When Oliver’s baby sister Mae was born, the three boys were shocked.   It seemed incomprehensible to them that this newcomer had dared to arrive as both a baby and, even worse, a girl. It turns out they had expected a bow-and-arrow wielding boy to join them on what Liam by then referred to as “the magical road.”   When we first went to meet Mae on the day she was born, Oliver told us he wanted to hit her on the head with a rock. Mae is now as beautiful as her mother, and for all of her thirty pounds, commands a great deal of authority on our street. She climbs up on Jack’s lap, drapes her arms over his shoulders, and calls him her boyfriend. Oliver has grown into a protective, patient brother. Intrepidly, she follows them wherever they wander.

Over the years, we’ve thought about moving but could never get past the hurdle of leaving them. When we returned from annual summer trips to family, the boys regaled each other with bragging, exaggerated tales of their adventures in Wisconsin and New York. “The water slides were sick!” Oli would say.

At first I mourned for Liam and Jack, who grew sadder and more anxious as Oli’s impending move grew nearer. I watched a wounded Liam retreat, slowly, from their shared existence, closing the door to his room more often and sometimes crying before bed. Still they came together to ride their electric motorcycles in another neighbor’s green pasture, to find a beaver dam in a nearby stream (returning wet and cold) or to dance in our living room. While sitting in my pajamas on our couch one night watching Oli stand before me, in aviator sunglasses and a too small blazer, shaking his hips to Pharrell’s Get Lucky, I knew that my sorrow was not just for Jack and Liam. It was me who Oli had been saving every day.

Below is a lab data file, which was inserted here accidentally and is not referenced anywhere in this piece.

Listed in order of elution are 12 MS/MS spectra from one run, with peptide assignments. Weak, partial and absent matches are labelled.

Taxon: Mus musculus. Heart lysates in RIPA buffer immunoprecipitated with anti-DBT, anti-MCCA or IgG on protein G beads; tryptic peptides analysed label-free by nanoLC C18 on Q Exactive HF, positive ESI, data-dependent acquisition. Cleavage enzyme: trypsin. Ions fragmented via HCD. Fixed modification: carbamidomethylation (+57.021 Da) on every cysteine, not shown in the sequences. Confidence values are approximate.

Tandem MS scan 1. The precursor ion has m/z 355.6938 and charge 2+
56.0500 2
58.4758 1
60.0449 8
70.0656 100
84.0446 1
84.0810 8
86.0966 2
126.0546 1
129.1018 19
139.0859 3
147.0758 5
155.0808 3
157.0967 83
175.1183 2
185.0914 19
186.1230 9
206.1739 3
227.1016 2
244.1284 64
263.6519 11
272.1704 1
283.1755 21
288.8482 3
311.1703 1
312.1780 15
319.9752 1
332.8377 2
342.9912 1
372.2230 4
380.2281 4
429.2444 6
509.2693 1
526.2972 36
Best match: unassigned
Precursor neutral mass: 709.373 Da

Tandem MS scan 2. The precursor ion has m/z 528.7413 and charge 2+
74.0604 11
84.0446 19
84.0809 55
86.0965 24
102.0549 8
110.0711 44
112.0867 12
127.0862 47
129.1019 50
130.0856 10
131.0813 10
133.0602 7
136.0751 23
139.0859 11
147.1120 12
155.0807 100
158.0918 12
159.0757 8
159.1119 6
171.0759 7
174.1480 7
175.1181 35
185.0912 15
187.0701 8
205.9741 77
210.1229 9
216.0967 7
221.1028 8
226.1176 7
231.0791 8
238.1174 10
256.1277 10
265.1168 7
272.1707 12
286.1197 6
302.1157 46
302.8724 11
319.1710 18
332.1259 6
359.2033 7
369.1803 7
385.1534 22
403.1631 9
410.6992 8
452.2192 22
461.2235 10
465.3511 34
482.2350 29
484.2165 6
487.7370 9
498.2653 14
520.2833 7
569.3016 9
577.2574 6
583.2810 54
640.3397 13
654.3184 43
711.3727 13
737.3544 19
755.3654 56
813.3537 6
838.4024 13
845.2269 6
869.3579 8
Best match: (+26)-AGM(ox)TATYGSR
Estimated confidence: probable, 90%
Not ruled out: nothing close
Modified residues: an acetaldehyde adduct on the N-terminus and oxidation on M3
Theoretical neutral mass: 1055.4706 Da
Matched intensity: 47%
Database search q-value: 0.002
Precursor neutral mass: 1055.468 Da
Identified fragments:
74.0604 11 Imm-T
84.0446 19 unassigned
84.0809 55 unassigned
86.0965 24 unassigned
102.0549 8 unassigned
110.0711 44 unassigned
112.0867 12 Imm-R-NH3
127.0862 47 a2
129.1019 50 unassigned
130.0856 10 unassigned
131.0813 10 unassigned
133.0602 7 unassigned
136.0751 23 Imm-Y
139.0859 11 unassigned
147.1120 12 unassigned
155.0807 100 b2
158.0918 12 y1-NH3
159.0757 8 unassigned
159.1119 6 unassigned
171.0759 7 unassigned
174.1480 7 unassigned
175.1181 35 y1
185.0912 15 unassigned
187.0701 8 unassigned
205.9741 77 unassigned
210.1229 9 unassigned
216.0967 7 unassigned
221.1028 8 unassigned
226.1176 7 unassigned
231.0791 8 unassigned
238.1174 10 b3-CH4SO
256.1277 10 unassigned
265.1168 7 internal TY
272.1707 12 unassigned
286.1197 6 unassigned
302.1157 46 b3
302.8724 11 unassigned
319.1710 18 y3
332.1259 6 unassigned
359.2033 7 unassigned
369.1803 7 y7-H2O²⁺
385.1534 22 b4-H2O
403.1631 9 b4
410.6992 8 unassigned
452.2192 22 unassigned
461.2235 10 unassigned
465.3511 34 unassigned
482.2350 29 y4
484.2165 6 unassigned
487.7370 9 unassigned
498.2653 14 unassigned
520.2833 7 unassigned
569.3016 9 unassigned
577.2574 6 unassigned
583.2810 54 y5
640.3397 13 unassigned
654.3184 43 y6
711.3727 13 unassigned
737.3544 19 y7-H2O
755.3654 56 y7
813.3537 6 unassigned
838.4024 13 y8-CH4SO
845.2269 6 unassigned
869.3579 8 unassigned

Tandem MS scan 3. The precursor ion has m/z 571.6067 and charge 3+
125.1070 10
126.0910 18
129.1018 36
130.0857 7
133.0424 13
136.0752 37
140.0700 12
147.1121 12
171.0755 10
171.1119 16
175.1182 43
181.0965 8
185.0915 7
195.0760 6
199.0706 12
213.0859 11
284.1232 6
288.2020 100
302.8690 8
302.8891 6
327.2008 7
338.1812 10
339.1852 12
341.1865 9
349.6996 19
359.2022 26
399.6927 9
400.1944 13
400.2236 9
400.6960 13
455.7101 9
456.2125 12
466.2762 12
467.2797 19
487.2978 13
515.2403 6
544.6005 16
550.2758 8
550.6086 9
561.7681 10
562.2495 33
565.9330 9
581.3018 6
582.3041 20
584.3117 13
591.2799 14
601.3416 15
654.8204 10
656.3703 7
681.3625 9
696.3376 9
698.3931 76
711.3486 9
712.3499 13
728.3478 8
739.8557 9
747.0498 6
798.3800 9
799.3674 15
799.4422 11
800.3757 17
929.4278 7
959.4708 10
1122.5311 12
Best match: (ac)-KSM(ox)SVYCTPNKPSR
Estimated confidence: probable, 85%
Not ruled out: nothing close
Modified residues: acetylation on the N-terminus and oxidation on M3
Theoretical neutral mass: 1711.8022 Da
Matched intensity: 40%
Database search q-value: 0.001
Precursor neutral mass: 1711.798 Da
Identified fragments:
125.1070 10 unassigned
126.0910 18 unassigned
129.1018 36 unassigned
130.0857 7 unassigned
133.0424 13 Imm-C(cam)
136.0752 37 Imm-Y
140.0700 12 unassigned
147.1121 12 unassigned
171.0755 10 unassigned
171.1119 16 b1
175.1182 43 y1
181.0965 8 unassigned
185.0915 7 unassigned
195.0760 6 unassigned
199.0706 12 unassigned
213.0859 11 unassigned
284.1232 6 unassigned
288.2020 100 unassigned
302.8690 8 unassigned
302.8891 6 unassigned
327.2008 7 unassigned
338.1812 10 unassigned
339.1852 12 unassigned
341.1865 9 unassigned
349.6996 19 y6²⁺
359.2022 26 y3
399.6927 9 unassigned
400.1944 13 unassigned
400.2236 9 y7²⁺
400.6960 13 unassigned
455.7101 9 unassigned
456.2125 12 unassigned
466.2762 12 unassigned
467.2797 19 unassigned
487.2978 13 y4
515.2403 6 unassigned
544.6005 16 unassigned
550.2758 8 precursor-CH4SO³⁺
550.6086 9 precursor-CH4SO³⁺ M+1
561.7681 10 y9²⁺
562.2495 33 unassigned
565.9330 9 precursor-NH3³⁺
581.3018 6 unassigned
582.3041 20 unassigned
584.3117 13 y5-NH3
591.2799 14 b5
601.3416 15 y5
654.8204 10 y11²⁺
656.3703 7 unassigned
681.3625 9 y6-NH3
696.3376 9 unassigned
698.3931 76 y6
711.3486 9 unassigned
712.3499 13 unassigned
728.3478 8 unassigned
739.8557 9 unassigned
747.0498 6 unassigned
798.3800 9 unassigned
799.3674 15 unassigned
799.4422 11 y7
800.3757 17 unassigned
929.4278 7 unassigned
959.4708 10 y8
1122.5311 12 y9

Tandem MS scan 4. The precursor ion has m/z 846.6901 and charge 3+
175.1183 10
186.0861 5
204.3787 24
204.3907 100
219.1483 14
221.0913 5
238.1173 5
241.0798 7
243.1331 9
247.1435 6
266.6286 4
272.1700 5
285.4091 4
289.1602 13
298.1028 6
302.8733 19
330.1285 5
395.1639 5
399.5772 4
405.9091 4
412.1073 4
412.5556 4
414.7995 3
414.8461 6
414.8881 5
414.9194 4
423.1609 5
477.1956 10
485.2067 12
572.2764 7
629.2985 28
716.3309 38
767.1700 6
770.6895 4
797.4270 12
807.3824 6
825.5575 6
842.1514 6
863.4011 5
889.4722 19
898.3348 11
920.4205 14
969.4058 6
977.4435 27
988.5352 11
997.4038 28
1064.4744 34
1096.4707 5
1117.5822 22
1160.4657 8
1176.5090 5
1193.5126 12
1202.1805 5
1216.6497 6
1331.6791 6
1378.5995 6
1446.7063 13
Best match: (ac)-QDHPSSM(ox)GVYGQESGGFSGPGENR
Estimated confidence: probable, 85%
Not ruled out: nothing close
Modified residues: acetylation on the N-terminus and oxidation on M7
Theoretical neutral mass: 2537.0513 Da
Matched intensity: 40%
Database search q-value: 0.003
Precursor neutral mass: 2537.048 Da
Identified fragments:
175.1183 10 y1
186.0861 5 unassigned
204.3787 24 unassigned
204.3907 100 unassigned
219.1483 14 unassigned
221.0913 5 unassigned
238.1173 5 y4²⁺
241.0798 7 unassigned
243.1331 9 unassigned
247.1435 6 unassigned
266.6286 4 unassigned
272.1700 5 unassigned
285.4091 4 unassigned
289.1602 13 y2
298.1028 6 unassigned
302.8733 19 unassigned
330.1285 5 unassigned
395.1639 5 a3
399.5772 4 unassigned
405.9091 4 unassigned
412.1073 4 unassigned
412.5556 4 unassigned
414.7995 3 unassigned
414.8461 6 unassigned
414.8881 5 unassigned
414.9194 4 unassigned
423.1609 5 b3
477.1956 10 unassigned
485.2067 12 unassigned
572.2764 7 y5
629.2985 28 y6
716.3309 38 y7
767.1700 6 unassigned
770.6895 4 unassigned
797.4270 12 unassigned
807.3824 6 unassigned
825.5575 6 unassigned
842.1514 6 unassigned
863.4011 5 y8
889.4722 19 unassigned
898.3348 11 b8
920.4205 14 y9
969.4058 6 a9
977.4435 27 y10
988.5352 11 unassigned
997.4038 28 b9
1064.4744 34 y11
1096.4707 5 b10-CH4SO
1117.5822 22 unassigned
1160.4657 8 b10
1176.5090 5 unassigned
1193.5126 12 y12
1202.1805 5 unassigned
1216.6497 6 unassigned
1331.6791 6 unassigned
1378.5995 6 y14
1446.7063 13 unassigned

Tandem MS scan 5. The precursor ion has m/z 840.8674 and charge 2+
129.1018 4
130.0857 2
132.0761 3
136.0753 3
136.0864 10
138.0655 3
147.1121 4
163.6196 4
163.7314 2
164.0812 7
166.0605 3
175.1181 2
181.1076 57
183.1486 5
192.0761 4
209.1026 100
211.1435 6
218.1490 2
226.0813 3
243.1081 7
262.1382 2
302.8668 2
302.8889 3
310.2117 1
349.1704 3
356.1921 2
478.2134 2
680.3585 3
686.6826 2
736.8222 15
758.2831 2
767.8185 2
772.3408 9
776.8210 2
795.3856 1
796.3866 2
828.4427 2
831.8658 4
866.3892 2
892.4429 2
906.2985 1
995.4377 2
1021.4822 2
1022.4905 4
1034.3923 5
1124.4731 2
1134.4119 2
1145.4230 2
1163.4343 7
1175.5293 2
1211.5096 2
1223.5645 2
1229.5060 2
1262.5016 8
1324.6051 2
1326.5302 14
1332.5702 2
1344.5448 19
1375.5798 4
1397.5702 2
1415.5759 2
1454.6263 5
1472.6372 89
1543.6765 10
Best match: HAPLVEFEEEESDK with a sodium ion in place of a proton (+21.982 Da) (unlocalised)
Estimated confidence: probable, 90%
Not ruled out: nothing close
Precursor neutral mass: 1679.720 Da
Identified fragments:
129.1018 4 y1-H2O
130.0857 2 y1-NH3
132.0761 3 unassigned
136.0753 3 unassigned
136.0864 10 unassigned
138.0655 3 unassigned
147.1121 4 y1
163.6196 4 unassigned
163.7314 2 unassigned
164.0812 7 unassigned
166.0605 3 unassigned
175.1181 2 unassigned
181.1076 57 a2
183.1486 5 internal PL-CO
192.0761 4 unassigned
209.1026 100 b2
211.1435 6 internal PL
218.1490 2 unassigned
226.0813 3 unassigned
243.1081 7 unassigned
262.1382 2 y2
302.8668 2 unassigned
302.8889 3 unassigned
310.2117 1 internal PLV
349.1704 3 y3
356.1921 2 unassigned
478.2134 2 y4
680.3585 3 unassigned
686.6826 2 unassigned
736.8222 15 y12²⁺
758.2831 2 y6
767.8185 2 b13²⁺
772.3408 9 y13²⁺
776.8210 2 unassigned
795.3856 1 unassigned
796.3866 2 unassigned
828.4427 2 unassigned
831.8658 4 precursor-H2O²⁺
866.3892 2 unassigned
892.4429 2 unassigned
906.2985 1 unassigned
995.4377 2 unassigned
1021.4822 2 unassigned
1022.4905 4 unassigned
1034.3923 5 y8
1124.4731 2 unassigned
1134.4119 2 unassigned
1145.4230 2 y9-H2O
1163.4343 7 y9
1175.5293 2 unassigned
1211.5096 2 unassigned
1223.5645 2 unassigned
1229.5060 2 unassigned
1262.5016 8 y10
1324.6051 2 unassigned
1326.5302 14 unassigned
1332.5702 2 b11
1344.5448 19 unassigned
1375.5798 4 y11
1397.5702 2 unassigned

His family’s move has been a month long event, a band-aid being pulled off slowly. They stopped sleeping at the house a few days ago. That evening, I stood bereft in our driveway staring at their vacant driveway. Since Oliver has left, I’ve been losing things; my favorite sunglasses, gift certificates, keys, the thermometer, shopping lists, my cell phone. My mind feels sluggish – like is too busy processing Oliver’s absence to manage such minutia. Of course it was in the midst of such minutia, during the mundane routine – the messy, bloody, dirty, funny, holy business of everyday life, during the rests between the notes, that he was with us, that he was with me. And I can’t yet seem to locate the rest without him here.